• > 50 million people suffer from dementia
  • ~10 million new cases of dementia reported every year
  • Older adults suffering from insomnia might be at risk for dementia

Dementia is the leading cause of disability and dependency among older adults throughout the world. More than 50 million people suffer from dementia and there are, approximately, 10 million new cases every year.

New research pointed out that individuals who find it difficult to fall asleep might be at a higher risk of developing cognitive issues including dementia compared to their counterparts who sleep well.

The experts at Qingdao University examined data on 51 previous studies that followed middle-aged and older individuals in North America, Europe, and East Asia for several years to find out if sleep issues were linked to cognitive health over time.

The key findings of the study:

  • Individuals who suffered from insomnia were 27% more likely to be affected by cognitive issues
  • Those who were unaware of sleep inadequacy or insufficient amount of quality rest were 25% more likely to develop dementia
  • Spending too much time staying awake in bed was linked to a 24% higher chance of cognitive decline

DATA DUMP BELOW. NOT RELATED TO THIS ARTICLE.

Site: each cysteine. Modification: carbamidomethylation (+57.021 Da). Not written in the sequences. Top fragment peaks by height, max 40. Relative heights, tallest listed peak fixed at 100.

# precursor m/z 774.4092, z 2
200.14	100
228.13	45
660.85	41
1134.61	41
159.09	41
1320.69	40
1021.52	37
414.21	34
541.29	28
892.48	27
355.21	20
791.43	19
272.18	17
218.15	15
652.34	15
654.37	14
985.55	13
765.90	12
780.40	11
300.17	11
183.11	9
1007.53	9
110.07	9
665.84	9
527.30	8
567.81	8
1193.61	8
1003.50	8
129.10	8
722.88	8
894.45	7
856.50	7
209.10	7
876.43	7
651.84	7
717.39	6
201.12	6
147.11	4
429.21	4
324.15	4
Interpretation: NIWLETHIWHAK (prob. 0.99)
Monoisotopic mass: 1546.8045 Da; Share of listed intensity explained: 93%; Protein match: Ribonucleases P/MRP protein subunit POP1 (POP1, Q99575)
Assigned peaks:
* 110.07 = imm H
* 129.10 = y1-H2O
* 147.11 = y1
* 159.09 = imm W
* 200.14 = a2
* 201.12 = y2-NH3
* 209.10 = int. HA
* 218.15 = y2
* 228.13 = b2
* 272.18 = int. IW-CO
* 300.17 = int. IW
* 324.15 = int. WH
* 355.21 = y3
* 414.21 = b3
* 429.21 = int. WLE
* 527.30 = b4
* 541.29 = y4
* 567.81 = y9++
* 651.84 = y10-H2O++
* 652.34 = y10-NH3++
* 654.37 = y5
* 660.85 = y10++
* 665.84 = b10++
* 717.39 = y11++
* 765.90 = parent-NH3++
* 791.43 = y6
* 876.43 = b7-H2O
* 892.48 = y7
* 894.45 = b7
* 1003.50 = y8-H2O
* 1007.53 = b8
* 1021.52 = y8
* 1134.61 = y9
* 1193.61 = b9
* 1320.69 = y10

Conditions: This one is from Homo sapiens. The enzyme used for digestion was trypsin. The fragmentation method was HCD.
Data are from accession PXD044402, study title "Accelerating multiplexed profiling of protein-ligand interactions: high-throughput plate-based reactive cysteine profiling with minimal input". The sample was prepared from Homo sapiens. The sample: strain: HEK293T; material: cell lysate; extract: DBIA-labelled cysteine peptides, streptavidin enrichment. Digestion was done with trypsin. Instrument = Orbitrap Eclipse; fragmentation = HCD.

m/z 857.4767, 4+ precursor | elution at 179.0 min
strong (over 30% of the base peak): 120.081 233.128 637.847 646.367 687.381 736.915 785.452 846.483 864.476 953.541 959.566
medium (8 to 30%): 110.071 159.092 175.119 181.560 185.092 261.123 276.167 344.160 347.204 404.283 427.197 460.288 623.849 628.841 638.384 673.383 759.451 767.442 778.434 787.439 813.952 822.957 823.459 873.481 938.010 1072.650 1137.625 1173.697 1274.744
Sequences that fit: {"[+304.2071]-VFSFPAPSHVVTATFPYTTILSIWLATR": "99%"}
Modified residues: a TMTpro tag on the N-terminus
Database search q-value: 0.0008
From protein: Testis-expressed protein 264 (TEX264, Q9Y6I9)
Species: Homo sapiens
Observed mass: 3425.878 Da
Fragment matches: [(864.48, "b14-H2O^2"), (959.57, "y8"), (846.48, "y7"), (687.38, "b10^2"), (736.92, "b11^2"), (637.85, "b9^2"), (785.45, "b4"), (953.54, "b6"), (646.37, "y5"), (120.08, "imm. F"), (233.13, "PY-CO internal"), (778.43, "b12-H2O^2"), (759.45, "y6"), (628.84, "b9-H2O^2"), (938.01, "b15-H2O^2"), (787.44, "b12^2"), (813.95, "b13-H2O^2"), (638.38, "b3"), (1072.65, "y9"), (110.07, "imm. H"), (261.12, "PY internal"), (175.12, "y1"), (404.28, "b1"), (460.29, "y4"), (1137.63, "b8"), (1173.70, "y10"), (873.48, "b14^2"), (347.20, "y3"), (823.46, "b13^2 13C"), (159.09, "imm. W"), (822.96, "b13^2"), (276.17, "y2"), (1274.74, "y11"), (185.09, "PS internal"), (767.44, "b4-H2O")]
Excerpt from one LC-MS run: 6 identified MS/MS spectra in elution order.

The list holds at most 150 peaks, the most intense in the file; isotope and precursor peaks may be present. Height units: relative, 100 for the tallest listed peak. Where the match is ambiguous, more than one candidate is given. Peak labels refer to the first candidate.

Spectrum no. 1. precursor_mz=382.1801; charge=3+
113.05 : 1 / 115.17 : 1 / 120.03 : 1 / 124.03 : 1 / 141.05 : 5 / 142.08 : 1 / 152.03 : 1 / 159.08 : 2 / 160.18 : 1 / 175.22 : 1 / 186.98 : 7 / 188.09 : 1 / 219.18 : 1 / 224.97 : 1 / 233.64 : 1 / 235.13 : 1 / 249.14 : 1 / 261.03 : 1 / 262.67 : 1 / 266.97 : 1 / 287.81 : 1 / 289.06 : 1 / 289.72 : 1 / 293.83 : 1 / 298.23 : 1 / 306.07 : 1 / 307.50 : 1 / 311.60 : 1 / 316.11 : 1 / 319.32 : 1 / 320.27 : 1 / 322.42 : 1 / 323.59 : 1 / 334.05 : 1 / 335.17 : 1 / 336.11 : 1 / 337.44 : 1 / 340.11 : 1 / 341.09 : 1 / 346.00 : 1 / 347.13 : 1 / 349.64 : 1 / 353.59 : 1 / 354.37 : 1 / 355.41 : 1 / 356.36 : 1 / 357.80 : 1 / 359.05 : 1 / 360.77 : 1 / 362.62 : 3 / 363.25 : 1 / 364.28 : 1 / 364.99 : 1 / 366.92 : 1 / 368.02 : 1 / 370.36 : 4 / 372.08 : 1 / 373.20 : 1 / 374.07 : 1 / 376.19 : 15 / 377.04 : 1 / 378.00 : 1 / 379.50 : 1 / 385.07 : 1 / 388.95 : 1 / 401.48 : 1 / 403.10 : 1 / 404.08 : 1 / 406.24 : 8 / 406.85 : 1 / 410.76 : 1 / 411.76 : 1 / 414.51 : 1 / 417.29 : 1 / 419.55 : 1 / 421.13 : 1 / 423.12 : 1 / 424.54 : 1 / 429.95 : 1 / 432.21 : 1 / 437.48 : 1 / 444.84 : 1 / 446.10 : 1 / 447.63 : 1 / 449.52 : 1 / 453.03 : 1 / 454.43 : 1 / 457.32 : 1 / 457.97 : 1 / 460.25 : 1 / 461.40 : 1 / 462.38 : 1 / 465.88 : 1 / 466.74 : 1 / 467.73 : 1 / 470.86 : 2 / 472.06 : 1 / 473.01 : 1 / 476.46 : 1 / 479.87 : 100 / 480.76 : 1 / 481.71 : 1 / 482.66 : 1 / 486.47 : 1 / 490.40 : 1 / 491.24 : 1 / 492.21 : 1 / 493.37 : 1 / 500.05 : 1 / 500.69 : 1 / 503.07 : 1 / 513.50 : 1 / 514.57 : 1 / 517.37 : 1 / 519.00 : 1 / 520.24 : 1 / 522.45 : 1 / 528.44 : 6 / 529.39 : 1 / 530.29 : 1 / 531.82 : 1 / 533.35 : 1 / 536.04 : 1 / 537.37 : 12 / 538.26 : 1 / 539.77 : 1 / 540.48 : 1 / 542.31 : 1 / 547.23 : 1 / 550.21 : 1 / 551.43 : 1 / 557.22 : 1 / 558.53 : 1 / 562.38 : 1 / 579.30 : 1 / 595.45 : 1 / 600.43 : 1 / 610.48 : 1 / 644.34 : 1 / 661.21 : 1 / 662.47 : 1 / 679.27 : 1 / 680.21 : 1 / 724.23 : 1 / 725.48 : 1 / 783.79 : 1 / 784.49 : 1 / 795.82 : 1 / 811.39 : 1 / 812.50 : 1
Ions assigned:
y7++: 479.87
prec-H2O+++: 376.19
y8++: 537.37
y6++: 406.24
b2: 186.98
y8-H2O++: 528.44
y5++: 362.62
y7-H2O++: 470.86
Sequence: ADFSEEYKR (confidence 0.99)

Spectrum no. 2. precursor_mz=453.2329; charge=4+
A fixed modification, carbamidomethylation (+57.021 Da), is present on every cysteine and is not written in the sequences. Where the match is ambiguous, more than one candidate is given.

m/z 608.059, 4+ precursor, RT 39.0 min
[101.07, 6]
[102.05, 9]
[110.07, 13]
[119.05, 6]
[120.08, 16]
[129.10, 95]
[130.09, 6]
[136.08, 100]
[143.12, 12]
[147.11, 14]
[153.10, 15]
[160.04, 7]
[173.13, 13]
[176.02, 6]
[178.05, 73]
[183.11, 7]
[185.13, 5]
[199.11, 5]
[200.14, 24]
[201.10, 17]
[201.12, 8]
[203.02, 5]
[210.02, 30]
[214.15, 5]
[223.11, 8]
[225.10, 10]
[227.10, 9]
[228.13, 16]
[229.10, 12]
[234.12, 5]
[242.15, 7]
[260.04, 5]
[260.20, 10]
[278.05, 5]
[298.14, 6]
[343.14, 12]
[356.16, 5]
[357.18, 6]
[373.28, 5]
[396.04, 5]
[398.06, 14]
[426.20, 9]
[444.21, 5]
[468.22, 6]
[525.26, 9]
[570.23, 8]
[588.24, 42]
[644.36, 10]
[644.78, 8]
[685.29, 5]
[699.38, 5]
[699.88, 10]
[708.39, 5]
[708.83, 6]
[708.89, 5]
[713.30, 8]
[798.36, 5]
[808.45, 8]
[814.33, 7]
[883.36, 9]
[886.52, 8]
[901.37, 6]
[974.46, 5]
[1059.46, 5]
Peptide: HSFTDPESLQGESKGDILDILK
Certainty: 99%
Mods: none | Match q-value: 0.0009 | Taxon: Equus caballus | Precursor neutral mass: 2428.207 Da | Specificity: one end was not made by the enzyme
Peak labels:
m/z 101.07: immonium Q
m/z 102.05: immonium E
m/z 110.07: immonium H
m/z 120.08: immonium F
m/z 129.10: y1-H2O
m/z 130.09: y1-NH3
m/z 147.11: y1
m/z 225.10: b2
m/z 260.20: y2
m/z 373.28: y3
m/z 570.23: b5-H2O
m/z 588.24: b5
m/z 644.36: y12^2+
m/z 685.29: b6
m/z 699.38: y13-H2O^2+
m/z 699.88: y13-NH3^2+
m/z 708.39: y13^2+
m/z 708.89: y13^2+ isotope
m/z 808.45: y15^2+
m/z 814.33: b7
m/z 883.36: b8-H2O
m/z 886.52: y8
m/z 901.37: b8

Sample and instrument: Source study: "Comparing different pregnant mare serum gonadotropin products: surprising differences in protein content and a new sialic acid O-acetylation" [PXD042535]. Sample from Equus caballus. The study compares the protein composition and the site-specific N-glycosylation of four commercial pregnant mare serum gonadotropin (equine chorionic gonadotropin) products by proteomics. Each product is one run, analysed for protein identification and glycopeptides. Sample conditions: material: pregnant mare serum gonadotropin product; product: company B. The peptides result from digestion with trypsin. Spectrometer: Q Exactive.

• Sleep management might serve as a promising target to prevent dementia
  • Sleep apnea was associated with a 29% increased risk of cognitive problems

The researchers opined that sleep issues could lead to cognitive impairment due to inflammation of the tissue in the central nervous system. Problems with sleep might also lead to cognitive issues due to a reduction in oxygen supply in the brain. Moreover, sleep problems could make the brain less efficient at removing waste. That could lead to brain atrophy in key regions of the brain.

“Insomnia and sleep complaints seem to cause a lot of anxiety that, in my judgment, is unwarranted if its source is brain health. But if sleep problems interfere with everyday activities and wellbeing during the day, that's an issue that people should consider raising with their physician,” the Daily Mail quoted Dr. Eric Larson of the Kaiser Permanente Washington Health Research Institute in Seattle.

Sleep is vital for overall health and should be made a priority among older individuals. The U.S. Centers for Disease Control and Prevention said that adults require a minimum of seven hours of sleep every night.

The authors also clarified that, just because an individual experiences sleep issues, it doesn’t mean that they're destined to suffer from cognitive problems.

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